The Late Antique and Byzantine world was a medley of various modes of transgression: orthodoxy and heresy; borders and breakthroughs; laws and outlaws; taxes and tax evaders; praise and polemic; sacred and profane; idealism and pragmatism; rule and riot. Whether amidst the ‘purple’, the pulpits, or the populace, transgression formed an almost unavoidable aspect of daily life for individuals across the empire and its neighbouring regions. The framework of ‘Transgression’ then is very widely applicable, with novel and imaginative approaches to the notion being strongly encouraged. In tandem with seeking as broad a range of relevant papers as possible within Late Antique and Byzantine Studies, some suggestions by the Oxford University Byzantine Society for how this topic might be treated include:

  • The Literary – deviance from established genres, styles or tropes; bold exploration of new artistic territory; penned subversiveness against higher authorities (whether discreetly or openly broadcasted); dissemination of literature beyond expected limits.
  • The Political – usurpers, revolts, breakaway regions, court intrigue, plots and coups; contravention of aristocratic or political hierarchies and their expectations; royal ceremonial and its changes, or imperial self-promotion and propaganda seeking to rupture or distort the truth.
  • The Geopolitical – stepping beyond or breaking through boundaries and borders, including invasions, expeditions, trade (whether in commodities or ideas), movements of peoples and tribes, or even the establishment of settlements and colonies.
  • The Religious and Spiritual – ‘Heresy’, sectarianism, paganism, esotericism, magic, and more; and, in reverse, all discussion of ‘Orthodoxy’, which so defined itself in opposition to that which it considered transgressive; monastic orders and practices (anchoritic and coenobitic) and their associated canons, themselves intertwined and explicative of what was deemed prohibited; holy fools and other individuals perceived as deviant from typical holy men.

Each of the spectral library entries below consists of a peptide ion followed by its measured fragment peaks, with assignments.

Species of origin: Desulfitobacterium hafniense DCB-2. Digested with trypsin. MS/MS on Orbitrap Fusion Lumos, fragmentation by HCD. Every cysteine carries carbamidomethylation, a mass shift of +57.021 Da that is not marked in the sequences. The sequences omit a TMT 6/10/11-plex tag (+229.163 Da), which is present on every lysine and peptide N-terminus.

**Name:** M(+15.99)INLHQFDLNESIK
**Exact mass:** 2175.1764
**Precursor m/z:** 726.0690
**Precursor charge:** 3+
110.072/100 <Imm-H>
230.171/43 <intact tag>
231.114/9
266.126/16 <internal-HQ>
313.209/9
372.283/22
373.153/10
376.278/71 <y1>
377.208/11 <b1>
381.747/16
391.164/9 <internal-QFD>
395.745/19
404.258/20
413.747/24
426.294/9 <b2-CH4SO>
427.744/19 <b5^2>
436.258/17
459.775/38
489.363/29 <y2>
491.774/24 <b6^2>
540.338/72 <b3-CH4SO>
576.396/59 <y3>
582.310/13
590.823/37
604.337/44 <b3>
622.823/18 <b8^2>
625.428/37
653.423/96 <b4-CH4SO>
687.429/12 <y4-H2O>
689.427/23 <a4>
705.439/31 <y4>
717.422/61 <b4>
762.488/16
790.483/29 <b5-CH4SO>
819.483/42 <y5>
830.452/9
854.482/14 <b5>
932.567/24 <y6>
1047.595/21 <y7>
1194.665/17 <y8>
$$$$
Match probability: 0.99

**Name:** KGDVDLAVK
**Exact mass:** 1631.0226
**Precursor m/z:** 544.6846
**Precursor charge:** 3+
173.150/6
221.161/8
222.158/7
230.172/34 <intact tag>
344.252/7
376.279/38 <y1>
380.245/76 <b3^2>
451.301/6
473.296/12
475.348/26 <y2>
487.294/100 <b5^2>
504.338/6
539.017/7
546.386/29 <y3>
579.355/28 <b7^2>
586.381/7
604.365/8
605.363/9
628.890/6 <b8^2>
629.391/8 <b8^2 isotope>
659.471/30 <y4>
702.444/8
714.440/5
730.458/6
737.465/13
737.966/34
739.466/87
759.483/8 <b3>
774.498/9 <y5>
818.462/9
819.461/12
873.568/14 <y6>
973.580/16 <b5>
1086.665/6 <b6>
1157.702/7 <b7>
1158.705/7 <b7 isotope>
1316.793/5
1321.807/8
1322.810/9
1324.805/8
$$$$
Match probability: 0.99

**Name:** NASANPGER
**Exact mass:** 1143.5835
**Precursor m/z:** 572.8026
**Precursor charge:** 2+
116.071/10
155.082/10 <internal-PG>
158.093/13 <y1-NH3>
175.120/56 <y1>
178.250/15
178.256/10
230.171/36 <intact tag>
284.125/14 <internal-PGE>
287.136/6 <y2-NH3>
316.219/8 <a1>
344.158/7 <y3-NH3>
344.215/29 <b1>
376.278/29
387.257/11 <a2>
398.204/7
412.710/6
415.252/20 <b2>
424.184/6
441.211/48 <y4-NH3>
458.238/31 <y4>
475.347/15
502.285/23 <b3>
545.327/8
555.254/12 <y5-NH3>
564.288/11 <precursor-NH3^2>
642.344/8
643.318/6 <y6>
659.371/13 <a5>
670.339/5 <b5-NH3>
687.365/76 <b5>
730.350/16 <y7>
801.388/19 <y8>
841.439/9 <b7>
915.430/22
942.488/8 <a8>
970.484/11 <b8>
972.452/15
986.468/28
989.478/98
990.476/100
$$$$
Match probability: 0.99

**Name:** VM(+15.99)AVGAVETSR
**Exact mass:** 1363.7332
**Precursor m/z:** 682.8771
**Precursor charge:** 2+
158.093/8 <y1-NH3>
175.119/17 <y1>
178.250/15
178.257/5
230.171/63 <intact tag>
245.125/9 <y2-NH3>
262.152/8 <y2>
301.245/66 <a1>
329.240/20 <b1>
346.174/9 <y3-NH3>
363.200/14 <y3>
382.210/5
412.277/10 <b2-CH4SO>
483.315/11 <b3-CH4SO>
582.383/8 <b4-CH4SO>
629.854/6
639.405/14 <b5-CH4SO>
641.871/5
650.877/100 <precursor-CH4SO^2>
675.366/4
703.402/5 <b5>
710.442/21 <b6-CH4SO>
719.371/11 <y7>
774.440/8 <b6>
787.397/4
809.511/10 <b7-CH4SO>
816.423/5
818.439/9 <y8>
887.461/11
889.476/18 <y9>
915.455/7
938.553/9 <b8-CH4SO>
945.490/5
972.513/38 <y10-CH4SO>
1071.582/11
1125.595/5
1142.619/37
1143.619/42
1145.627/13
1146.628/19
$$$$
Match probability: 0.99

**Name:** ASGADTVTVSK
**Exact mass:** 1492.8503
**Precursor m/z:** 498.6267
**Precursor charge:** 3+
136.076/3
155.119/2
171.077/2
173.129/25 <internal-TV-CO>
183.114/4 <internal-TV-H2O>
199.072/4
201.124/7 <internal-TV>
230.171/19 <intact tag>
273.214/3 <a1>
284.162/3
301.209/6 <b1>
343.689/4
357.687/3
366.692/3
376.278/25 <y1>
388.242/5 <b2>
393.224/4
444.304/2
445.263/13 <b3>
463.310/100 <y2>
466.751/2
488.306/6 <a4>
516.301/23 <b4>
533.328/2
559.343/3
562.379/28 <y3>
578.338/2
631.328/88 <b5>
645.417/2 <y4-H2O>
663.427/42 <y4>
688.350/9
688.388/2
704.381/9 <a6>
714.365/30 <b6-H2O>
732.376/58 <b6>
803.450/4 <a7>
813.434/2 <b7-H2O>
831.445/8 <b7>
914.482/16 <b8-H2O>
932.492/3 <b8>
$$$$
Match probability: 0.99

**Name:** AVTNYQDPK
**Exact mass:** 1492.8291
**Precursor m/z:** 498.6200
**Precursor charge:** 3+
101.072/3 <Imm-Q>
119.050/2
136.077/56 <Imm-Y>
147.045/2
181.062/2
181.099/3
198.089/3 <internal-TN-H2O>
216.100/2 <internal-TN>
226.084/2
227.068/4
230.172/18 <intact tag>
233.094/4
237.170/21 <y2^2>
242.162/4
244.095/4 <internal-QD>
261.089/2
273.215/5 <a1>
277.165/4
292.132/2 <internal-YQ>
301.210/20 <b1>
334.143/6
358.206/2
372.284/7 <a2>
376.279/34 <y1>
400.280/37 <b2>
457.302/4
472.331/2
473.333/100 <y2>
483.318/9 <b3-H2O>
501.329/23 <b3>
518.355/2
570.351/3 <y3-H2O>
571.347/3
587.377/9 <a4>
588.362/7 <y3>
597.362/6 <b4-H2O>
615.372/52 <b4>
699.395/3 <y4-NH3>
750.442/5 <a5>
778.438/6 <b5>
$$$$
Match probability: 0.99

• The Social and Sartorial – gender-based expectations in public and private; the contravention (or enforcement) of status or class boundaries; proscribed or vagrant habits of dress, jewellery, fabrics, etc.
  • The Linguistic – transmission of language elements across regional borders or cultures, including loan words, dialectic and stylistic influences, as well as other topics concerning lingual crossover and interaction.
  • The Artistic and Architectural – the practice of spolia; the spread and mix of architectural styles from differing regions and cultures; cross-confessionalism evident from the layout or architecture of religious edifices; variant depictions of Christ and other holy figures; iconoclasm.
  • The Legal – whether it be examination of imperial law codes and their effectiveness or more localised disputes testified to by preserved papyri, all discussion concerning legal affairs naturally involves assessing transgressive behaviour and how it was viewed and handled.
  • It could even be that your paper’s relevance to ‘Transgression’ consists in its breaking out from scholarly consensus in a notable way!